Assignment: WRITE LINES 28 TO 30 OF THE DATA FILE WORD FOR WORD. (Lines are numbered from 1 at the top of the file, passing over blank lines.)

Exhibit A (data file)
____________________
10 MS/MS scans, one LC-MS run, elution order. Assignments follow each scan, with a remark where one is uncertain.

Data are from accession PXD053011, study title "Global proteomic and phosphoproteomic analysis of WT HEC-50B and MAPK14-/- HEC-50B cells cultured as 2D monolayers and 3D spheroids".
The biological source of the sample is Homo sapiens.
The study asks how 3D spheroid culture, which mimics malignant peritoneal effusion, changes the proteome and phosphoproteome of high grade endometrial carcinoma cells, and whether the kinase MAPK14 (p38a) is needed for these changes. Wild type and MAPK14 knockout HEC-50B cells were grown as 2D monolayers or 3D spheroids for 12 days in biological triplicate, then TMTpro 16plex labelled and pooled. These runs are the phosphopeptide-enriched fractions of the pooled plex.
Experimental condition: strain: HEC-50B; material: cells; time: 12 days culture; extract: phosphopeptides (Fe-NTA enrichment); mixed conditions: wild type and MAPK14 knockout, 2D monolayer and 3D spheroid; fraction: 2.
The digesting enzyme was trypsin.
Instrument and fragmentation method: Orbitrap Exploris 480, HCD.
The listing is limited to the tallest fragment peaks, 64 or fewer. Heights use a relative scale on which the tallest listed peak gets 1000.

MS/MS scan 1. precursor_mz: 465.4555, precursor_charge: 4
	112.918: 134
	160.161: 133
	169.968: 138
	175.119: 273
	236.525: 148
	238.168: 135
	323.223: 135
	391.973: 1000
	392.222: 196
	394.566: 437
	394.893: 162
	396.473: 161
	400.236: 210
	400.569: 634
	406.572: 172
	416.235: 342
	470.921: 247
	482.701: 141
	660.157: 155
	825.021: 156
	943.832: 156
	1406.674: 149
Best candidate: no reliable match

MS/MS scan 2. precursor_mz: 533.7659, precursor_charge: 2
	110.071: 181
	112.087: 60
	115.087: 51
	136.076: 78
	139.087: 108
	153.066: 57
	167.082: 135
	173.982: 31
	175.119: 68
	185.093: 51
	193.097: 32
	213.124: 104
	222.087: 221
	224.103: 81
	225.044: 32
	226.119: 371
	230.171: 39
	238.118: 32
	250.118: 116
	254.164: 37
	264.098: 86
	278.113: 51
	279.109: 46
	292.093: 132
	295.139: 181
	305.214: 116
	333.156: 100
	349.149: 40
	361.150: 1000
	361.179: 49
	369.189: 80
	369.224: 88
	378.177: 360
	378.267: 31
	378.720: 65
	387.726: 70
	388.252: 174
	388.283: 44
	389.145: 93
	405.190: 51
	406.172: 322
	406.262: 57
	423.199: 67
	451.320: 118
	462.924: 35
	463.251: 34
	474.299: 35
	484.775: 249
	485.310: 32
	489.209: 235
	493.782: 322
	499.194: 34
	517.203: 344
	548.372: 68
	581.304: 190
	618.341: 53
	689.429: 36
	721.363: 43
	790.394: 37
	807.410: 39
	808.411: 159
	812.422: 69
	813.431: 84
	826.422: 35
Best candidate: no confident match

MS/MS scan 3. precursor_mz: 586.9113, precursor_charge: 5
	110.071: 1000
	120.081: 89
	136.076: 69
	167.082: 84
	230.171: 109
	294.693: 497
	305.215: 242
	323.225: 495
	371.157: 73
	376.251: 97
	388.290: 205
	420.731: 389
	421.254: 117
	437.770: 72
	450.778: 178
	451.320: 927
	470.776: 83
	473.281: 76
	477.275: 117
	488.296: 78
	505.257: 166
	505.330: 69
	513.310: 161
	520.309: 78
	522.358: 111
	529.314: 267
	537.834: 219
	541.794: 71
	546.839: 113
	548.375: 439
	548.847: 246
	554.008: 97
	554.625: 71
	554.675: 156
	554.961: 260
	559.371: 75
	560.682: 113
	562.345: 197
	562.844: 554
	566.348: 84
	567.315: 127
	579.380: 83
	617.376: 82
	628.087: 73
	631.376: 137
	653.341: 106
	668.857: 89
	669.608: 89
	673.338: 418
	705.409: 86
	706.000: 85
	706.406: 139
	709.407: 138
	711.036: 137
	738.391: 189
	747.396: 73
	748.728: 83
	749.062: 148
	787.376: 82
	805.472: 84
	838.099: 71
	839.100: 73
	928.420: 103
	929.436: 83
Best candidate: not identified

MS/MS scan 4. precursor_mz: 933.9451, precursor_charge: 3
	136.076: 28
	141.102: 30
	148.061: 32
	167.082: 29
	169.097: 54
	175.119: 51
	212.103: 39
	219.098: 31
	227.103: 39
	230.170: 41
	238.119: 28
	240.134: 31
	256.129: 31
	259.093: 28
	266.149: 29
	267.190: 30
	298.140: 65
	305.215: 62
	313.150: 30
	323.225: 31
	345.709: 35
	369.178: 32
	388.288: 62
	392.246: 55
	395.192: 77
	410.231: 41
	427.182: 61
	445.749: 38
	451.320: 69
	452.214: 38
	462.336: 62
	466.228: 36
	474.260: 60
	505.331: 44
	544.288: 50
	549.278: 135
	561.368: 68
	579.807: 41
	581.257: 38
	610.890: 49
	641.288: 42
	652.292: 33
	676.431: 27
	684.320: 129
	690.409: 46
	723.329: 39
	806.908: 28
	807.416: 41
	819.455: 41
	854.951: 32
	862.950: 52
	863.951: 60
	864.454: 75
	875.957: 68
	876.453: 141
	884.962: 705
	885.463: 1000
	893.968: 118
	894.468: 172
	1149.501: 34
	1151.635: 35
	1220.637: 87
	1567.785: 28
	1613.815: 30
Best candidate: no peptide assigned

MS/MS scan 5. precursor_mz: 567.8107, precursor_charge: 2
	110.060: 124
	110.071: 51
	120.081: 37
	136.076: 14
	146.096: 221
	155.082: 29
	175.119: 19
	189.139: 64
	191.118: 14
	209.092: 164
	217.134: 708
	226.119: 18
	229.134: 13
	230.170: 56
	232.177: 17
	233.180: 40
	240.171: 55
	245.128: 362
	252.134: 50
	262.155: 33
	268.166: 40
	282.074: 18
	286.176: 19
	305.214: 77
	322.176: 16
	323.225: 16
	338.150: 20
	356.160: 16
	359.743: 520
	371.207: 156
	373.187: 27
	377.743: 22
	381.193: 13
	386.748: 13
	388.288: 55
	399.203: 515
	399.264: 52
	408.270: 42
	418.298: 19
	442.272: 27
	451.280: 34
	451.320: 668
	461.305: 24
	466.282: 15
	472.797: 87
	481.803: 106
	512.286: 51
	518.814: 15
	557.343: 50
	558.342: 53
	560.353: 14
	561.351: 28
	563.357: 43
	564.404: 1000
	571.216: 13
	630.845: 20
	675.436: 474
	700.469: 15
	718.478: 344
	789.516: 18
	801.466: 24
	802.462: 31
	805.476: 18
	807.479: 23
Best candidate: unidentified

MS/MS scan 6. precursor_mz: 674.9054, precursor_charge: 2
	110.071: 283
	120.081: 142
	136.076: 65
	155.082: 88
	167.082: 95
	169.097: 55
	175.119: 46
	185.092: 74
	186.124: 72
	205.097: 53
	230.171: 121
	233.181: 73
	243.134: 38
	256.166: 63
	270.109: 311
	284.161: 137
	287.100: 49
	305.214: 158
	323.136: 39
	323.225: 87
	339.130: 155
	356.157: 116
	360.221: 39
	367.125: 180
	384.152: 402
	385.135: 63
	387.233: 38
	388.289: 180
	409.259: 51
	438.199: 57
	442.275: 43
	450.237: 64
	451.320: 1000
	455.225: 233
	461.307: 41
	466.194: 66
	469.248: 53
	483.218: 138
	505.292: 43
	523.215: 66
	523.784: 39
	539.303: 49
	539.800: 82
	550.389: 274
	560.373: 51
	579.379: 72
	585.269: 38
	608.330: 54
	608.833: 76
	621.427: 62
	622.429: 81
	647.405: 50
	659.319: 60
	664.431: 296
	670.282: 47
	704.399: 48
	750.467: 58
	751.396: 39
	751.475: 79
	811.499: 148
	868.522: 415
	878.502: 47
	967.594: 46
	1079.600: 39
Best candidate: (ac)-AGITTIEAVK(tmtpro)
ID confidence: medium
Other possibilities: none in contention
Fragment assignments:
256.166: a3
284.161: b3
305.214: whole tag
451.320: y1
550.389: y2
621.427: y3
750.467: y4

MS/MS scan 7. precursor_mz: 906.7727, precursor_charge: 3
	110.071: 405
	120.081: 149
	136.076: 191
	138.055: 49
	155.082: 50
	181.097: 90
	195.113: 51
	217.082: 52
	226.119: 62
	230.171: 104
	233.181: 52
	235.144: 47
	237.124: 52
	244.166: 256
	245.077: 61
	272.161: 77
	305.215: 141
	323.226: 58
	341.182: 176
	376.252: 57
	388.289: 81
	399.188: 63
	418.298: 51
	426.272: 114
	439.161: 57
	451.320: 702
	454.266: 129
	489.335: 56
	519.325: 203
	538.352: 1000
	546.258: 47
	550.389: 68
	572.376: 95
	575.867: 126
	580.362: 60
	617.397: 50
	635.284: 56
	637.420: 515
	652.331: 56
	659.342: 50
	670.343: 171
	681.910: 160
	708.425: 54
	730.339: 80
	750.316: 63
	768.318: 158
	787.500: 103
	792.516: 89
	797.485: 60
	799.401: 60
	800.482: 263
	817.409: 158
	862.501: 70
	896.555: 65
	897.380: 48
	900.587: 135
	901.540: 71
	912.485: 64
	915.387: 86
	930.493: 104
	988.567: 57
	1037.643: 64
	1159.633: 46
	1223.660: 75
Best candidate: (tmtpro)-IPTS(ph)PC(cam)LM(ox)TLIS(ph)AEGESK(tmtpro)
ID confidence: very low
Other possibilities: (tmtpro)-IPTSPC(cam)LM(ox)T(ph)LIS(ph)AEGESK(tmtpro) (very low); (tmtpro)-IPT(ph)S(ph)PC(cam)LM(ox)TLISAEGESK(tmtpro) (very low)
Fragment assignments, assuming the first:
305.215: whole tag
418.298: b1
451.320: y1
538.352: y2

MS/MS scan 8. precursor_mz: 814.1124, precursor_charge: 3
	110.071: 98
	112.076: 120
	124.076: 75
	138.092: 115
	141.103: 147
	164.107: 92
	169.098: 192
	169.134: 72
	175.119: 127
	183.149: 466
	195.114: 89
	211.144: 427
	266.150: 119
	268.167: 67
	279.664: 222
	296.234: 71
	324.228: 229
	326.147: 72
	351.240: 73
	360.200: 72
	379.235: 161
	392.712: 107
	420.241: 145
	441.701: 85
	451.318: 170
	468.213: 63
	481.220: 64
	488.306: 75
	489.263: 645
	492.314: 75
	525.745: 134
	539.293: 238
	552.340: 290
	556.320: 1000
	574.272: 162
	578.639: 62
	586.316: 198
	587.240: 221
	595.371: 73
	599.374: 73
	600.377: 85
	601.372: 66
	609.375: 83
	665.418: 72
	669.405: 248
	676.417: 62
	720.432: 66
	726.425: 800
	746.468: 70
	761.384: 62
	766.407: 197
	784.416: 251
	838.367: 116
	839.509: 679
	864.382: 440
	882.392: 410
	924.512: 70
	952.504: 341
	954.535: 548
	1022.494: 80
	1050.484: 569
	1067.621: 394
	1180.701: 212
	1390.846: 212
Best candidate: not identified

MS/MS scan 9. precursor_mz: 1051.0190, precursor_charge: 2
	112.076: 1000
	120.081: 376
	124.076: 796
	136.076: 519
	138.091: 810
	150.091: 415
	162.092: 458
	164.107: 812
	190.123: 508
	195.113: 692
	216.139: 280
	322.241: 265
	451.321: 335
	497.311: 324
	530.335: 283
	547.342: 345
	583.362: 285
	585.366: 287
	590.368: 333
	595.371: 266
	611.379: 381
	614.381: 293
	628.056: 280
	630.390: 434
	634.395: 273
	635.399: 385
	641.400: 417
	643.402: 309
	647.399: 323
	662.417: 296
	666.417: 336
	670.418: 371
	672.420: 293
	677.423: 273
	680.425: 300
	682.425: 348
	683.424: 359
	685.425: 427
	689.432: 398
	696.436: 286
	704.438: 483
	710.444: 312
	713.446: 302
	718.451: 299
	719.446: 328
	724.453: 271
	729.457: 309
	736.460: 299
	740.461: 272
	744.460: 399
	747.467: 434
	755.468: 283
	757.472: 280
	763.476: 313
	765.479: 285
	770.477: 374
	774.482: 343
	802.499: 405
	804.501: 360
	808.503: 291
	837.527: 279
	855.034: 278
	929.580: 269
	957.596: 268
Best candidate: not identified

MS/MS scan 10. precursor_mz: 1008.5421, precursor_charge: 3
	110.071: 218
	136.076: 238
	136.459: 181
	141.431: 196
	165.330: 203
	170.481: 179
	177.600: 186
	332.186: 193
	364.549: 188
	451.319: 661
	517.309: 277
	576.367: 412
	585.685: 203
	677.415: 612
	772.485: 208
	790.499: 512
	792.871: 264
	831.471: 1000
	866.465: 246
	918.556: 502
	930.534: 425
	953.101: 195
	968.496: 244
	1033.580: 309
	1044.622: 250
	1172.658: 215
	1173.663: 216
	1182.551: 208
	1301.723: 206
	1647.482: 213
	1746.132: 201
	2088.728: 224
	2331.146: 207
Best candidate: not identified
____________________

	660.157: 155
	825.021: 156
	943.832: 156